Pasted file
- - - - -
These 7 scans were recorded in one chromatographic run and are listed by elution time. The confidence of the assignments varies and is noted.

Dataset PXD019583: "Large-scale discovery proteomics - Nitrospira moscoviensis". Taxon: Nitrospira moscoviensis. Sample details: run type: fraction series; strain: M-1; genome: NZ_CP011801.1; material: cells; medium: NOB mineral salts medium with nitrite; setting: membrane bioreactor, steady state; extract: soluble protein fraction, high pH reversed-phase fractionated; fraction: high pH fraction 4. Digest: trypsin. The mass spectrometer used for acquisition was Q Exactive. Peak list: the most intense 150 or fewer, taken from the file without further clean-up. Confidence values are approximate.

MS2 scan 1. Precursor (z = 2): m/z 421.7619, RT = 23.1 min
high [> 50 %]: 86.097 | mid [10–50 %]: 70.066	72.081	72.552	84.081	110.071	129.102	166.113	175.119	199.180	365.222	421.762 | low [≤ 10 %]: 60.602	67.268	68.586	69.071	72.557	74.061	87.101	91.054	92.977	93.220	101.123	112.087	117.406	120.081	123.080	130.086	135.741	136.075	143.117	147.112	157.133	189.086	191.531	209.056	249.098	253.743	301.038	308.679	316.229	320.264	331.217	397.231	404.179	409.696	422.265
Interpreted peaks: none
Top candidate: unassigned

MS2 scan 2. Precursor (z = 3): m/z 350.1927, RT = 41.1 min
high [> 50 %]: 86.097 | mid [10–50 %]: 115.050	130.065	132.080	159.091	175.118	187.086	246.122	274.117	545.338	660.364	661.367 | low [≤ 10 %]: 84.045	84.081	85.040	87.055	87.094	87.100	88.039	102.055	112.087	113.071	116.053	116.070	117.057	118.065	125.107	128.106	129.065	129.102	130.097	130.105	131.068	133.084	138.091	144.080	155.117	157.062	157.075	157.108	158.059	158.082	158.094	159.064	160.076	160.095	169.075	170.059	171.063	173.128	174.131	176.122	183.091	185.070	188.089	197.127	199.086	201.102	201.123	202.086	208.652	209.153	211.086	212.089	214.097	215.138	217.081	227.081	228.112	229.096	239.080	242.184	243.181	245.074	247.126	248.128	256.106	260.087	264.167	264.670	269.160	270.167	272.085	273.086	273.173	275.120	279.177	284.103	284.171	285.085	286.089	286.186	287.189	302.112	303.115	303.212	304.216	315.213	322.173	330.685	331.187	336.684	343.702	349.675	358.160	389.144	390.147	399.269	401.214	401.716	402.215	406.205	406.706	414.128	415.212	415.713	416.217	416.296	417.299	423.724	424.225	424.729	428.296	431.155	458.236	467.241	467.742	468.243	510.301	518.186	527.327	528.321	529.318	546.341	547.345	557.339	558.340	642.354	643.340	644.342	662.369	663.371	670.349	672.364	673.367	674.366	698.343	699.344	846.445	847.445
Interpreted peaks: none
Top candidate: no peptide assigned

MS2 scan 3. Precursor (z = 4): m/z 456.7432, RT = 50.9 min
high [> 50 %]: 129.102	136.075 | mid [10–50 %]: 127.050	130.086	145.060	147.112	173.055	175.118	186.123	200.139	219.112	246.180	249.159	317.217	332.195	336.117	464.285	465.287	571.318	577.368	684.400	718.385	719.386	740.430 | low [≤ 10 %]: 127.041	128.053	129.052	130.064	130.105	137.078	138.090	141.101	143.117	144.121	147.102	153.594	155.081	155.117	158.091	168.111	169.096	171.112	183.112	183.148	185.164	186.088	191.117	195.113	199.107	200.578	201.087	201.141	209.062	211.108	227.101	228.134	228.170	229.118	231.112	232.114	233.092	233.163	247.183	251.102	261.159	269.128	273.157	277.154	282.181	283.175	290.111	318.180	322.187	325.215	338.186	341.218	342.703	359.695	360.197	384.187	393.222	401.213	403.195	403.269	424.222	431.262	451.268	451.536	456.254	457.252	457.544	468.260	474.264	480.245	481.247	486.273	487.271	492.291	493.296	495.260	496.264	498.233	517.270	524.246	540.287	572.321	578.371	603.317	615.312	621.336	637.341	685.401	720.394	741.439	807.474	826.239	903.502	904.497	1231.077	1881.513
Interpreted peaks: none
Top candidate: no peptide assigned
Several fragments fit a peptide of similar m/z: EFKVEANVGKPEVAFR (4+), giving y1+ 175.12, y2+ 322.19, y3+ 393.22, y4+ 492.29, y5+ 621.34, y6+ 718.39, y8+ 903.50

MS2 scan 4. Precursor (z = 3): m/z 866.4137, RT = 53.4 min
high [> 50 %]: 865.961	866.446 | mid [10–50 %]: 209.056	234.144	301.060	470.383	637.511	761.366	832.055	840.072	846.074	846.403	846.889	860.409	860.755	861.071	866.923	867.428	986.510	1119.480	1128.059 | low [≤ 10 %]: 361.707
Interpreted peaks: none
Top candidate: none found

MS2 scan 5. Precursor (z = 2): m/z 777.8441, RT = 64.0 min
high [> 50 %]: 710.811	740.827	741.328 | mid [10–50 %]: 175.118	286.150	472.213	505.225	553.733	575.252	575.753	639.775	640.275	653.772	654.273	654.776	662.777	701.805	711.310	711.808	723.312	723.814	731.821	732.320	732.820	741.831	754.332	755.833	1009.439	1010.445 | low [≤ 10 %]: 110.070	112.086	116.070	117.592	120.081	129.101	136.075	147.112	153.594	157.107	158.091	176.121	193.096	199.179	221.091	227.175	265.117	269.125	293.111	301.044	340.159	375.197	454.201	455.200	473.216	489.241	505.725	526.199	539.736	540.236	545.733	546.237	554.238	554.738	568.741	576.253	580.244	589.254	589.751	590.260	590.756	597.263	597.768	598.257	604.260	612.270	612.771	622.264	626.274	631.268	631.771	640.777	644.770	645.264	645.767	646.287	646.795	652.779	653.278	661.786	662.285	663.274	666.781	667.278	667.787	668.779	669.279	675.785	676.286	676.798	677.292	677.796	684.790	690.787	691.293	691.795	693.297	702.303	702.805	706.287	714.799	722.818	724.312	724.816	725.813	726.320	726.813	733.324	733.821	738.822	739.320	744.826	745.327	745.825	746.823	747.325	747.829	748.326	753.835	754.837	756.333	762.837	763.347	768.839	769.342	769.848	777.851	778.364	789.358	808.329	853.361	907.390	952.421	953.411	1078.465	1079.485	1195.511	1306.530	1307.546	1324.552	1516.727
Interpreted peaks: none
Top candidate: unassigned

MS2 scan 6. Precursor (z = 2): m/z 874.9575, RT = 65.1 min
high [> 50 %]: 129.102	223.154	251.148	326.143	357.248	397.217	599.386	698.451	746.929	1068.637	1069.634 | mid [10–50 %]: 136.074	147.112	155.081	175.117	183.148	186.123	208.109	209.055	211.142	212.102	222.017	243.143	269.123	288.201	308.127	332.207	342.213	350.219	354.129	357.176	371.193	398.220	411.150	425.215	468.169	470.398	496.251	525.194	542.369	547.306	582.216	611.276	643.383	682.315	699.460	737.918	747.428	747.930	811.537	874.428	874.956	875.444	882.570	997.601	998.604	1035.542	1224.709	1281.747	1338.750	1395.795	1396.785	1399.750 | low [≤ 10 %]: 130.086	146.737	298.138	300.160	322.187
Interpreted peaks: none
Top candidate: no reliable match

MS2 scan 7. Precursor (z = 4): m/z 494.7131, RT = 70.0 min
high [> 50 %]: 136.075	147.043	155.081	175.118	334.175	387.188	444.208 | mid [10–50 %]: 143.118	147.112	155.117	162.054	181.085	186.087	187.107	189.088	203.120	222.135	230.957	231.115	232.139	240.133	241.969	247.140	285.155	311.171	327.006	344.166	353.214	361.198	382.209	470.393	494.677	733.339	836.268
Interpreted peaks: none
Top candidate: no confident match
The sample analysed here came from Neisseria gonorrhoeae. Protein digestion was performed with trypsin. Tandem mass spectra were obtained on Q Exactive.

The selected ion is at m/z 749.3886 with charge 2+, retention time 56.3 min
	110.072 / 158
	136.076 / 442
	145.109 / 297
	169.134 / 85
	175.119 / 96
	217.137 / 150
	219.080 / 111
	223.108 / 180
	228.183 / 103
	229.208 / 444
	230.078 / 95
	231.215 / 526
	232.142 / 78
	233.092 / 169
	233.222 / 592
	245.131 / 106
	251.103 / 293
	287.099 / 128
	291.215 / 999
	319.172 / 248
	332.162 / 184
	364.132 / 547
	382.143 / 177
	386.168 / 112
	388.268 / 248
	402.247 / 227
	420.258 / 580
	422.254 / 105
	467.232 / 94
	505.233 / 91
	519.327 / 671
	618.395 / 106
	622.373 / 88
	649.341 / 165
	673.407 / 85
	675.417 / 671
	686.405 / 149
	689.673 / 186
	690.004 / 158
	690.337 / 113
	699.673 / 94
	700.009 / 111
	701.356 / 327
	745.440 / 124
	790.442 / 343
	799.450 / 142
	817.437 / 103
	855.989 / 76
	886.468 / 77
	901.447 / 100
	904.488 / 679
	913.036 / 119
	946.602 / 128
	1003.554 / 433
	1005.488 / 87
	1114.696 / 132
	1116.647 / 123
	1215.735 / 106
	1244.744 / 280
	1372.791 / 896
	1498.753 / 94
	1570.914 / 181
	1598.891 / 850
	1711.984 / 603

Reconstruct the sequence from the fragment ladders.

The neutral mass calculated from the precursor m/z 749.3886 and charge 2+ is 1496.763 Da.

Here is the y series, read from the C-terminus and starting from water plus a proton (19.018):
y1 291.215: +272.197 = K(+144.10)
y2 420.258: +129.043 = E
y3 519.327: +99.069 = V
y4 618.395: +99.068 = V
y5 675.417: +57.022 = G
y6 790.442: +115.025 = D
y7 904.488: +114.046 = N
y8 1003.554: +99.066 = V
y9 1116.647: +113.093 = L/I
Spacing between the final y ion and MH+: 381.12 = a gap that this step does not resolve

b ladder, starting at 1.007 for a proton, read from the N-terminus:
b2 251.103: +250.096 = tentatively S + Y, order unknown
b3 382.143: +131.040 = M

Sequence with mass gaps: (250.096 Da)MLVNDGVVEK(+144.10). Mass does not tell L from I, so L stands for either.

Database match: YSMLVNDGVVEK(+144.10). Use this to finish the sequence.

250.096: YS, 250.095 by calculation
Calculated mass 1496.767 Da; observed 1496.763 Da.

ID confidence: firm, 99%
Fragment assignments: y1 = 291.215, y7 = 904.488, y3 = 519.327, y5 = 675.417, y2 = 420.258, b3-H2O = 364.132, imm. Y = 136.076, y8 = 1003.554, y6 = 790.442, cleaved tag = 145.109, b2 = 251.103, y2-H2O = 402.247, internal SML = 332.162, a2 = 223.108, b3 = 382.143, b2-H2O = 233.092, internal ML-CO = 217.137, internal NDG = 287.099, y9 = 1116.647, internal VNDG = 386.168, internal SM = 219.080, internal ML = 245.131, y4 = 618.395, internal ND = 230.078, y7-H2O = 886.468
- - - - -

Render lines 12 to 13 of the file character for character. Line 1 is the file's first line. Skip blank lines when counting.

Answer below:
high [> 50 %]: 129.102	136.075 | mid [10–50 %]: 127.050	130.086	145.060	147.112	173.055	175.118	186.123	200.139	219.112	246.180	249.159	317.217	332.195	336.117	464.285	465.287	571.318	577.368	684.400	718.385	719.386	740.430 | low [≤ 10 %]: 127.041	128.053	129.052	130.064	130.105	137.078	138.090	141.101	143.117	144.121	147.102	153.594	155.081	155.117	158.091	168.111	169.096	171.112	183.112	183.148	185.164	186.088	191.117	195.113	199.107	200.578	201.087	201.141	209.062	211.108	227.101	228.134	228.170	229.118	231.112	232.114	233.092	233.163	247.183	251.102	261.159	269.128	273.157	277.154	282.181	283.175	290.111	318.180	322.187	325.215	338.186	341.218	342.703	359.695	360.197	384.187	393.222	401.213	403.195	403.269	424.222	431.262	451.268	451.536	456.254	457.252	457.544	468.260	474.264	480.245	481.247	486.273	487.271	492.291	493.296	495.260	496.264	498.233	517.270	524.246	540.287	572.321	578.371	603.317	615.312	621.336	637.341	685.401	720.394	741.439	807.474	826.239	903.502	904.497	1231.077	1881.513
Interpreted peaks: none